Filled Pillows: Most similar to a real pillow but in a smaller version, these pillows are usually filled with synthetic insulation, down, or foam and are likely the most comfortable option out there. However, being unavoidably heavy and bulky, at least when enough fill is included to actually provide a sufficient level of support, this option in not the best option for any type of backpacking other than perhaps in a basecamp type scenario. Unless of course, this is the only option in your own case that allows you to get a good night of sleep. These types of pillows typically weigh in over half a pound and don’t pack up small. As such if you’re moving day after day and covering any type of mileage, the added bulk and weight to your pack will be significant.
Air Pillows: A popular option on the market today, most backpacking pillows are inflatable in some manner. This greatly helps in the bulk and weight department, still allowing you to inflate the pillow to a high enough height for comfort, but deflating to pack very small. With air taking the place of fill, these pillows are often quite light – as little as 2-3 ounces like the Therm-a-Rest Airhead Lite. Many options in this category exist. I prefer inflatable pillows that have a one way inflation valve – so that I can fine tune the inflation level and so that all the air doesn’t escape if I don’t close the valve immediately during the inflation process. Many inflatable pillows that have a one way inflation valve will also allow you to fine tune with small deflation adjustments, like the Sea to Summit Aeros Ultralight. Since finding the inflation level that is most comfortable will be somewhere less than max and of course more than zero, this can be very convenient. Most inflatable pillows are also baffled, which helps keep your head centered and offers more comfort.
Hybrid Pillows: Over the years I’ve tried just about every approach – from no pillow at all to the most ultralight inflatable pillows available and all the way up to near luxury options – and as you might expect what works best tends to fall somewhere in the middle. As such my current choice is usually one of the pillows that takes a hybrid approach: that is an inflatable pillow that features an internal air chamber for height, but also has a cover of some type with at least a thin layer of cushioning – foam, down, or synthetic insulation. This additional layer will add an ounce or two, but helps offset any balloon type impression you can get for air chamber only solutions. Since the outer cover and layer is thin, these types of pillows are light enough – usually 3-5 ounces, and still pack small. As a bonus, some warmth is to be had with the addition of the synthetic, down, or foam layer. Examples in the category include the NEMO Fillo Elite and the Sea to Summit Aeros Premium. For any inflatable backpacking pillow, one bonus to look for (if you also use an inflatable sleeping pad) is a valve that is also compatible with the inflation stuff sack for your sleeping pad (Exped Schnozzel for example). This keeps moisture from your breath from building up inside the inner air compartment of both your pillow as well as your sleeping pad.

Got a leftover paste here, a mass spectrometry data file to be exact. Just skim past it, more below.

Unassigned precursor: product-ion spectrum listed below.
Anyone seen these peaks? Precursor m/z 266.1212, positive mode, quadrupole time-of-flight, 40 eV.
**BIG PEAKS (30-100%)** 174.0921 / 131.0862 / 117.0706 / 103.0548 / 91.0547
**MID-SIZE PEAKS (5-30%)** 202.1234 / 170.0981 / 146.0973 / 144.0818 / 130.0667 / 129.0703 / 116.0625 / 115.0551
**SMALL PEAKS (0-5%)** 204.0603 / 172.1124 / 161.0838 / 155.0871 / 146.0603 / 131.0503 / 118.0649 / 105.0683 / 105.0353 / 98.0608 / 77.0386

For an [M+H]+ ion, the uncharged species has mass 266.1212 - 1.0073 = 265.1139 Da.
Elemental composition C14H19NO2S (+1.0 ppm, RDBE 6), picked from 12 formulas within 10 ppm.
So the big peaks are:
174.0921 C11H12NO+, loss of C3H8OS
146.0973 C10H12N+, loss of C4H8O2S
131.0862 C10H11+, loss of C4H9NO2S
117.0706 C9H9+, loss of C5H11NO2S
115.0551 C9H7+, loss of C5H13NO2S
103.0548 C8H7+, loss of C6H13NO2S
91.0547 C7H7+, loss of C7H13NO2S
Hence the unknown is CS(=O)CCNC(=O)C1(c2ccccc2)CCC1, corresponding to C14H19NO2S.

No matter the solution you end up choosing, shape is also worth considering – I like a rectangular shaped option instead of a curved shape so that my shoulders aren’t bumping the pillow out of place during the night, but this is very much personal preference. Additionally, keeping any of these pillows on your sleeping pad at night can be a challenge (and if your pillow is falling off your pad all night, no pillow will be comfortable). This can however be solved by keeping the pillow inside your mummy bag’s hood – but if you pack a hoodless sleeping bag (or quilt) as I do, a pillow that has loops on both sides aids greatly in keeping it in place – check out our Issue 34 trail tip for our solution on how to keep your pillow on your sleeping pad during the night. Even when using a mummy bag with a hood, I prefer to keep the pillow on the outside of my sleeping bag to allow for a better seal against cold air.
For an extensive list of outdoor and backpacking ready pillows that you can sort and filter by many of the points we’ve discussed in this article, check out this page at REI.
By George Graybill in TrailGroove Blog 6Some years ago I was eating breakfast with my wife, Lyn, at the Vermillion Valley Resort when a group of unusual looking people sat down at an adjacent table. They were wiry and weather beaten and gave off a raised-by-wolves vibe. They proceeded to eat enormous platters of food, which they washed down with beer. They turned out to be thru hikers from the nearby John Muir Trail (JMT). After they told us a little about their trip, I said to my wife, “I want to do that! – or, at least, I want to look like that.”